Apple to Build Solar Farm to Power Huge New Data Center
Environmentalists aren't complaining about Apple's policy of using solar energy to power its data centers, but it would be an oversimplification to attribute it to responsiveness to the likes of Greenpeace. "Data centers pull a ton of power," said tech analyst Rob Enderle. "Building a solar farm makes a lot of financial sense on top of its being green.
Jul 3, 2013 5:00 AM PT
Apple, which has a mixed history on environmental issues, will build a solar farm to power its data center in Washoe County, Nev.
"SunPower is working with Apple to design and build this project," Ingrid Ekstrom, spokesperson for SunPower, told TechNewsWorld. "We will be building a SunPower C7 Tracker system at the site."
The farm will reportedly generate 20 MW of electricity, some of which will be sold to Sierra Pacific Power Co., a utility operating in Nevada doing business as NV Energy.
What's Happening in Washoe CountyApple is building a large data center in the Reno Technology Park, about 15 minutes east of the city of Reno. An initial building occupying about 20,000 square feet was reportedly completed in March.
That building is on an Apple-owned lot of about 345 acres. When completed, the Reno facility will reportedly be Apple's fourth-largest data center in the United States.
Apple approached Sierra, aka NV Energy, in 2012 and leased from it 137 acres of land for 20 years for the purpose of building the data center, according to Bobby Hollis, NV Energy's executive of renewable energy.
The two companies have entered various agreements, including ground and a solar-array leases and a renewable energy agreement, Hollis said. Apple will pay for the installation and construction of the solar array.
About the C7 Tracker
SunPower's C7 Tracker solar concentrators, which will be used in the solar farm, consist of a horizontal single-axis tracker with rows of parabolic mirrors reflecting light onto solar cells.
The C7 Tracker concentrates the sun's energy 7 times, Ekstrom said.
The C7 Tracker technology was first commercially deployed at Arizona State University's Polytechnic campus in Mesa, Ariz., in April.
Apple's Environmental Efforts
The Reno data center solar farm is part of Apple's drive to power its facilities 100 percent with renewable energy.
The company has already achieved this at all of its existin gdata centers -- its facilities in Austin, Tex.; Elk Grove, Calif.; Cork, Ireland; and Munich. Worldwide, its corporate facilities are 75 percent powered by renewable energy.
Apple's Been More Brown Than Green
Apple has had a spotty record when it comes to being environmentally conscious, however.
In 2011, a Greenpeace report listed Apple as being the worst environmental offender in the technology industry.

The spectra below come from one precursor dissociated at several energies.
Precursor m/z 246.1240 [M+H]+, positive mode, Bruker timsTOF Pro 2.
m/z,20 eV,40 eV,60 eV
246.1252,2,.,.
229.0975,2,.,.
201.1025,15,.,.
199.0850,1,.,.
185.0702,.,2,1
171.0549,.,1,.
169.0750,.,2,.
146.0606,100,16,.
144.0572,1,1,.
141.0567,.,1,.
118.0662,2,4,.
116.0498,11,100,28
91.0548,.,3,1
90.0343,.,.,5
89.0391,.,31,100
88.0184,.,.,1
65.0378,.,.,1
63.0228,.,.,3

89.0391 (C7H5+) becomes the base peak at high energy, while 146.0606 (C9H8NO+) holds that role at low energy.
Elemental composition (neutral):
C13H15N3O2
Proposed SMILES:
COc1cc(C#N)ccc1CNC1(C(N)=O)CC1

That same year, a the Institute of Public and Environmental Affairs in Beijing said Apple's Chinese suppliers were discharging polluted waste and toxic materials into surrounding communities and threatening public health.
Earlier in 2011, Apple acknowledged that 137 workers at a Chinese factory near the city of Suzhou had been seriously injured by a toxic chemical used in making the iPhone's glass screens.
EPEAT later revised its rules affecting Apple ultrathin notebooks, drawing fire from Greenpeace.
Apple did not respond to our request to comment for this story.
Why Apple's Playing Nice
Considering Cupertino's environmental efforts as an attempt to regain some of its lost credibility among environmentalists disregards the bigger picture, which is that data centers will perhaps not get enough power in a world where power consumption is increasing by leaps and bounds.
Apple isn't the only company to look toward clean power; eBay is expanding its flagship data center in Utah and will use renewable energy to power that addition. This will be the company's fifth and largest renewable energy installation. Google also supports renewable energy sources, through Google Green.
These moves followed reports in 2008 that data centers would face a power shortage by 2011, leading companies to redesign their data centers, vendors to unveil more power-efficient servers, and power utilities to offer rebates for reduced power consumption or better-designed data centers.
"Data centers pull a ton of power," Rob Enderle, principal analyst at the Enderle Group, told TechNewsWorld. "Building a solar farm makes a lot of financial sense on top of its being green. You'll see a lot of companies doing this."